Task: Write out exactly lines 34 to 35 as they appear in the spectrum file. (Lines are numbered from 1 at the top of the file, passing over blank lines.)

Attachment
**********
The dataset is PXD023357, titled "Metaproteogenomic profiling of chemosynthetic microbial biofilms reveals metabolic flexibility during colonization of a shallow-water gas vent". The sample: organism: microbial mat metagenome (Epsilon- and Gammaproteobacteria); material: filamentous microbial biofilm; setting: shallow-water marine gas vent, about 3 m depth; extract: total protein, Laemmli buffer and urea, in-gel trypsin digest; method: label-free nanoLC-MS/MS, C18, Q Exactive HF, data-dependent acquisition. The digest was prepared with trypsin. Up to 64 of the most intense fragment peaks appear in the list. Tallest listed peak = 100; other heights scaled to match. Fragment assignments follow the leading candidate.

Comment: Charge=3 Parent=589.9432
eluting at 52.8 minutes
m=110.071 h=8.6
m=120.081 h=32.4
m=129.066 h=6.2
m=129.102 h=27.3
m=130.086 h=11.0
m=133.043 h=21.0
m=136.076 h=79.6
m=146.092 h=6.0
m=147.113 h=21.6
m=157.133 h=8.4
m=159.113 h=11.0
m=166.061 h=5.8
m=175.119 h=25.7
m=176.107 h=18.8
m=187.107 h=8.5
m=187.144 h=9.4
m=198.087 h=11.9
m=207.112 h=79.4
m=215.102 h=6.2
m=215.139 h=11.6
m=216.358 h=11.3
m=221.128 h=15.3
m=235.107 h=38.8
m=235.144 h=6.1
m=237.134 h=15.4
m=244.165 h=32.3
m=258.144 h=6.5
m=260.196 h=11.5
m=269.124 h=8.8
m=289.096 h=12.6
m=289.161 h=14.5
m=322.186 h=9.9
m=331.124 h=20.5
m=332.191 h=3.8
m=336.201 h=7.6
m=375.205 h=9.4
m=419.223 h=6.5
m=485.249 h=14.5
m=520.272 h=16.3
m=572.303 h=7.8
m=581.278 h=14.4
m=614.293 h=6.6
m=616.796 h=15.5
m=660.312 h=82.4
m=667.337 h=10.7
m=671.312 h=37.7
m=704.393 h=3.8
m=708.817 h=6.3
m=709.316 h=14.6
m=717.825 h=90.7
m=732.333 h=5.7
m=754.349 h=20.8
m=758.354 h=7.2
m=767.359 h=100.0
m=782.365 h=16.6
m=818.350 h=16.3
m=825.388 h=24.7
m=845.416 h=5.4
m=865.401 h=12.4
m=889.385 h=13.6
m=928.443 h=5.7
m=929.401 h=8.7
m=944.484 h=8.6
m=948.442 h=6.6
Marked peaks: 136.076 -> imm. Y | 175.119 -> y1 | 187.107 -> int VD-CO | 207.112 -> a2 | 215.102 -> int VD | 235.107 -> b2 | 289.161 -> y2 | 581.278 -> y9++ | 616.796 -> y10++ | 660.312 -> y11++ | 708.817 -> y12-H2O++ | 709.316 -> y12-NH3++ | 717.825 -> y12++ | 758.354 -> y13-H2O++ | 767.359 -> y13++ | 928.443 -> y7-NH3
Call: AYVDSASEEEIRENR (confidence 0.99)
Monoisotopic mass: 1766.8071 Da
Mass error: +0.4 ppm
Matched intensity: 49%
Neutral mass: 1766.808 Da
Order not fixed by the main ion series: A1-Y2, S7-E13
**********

m=289.161 h=14.5
m=322.186 h=9.9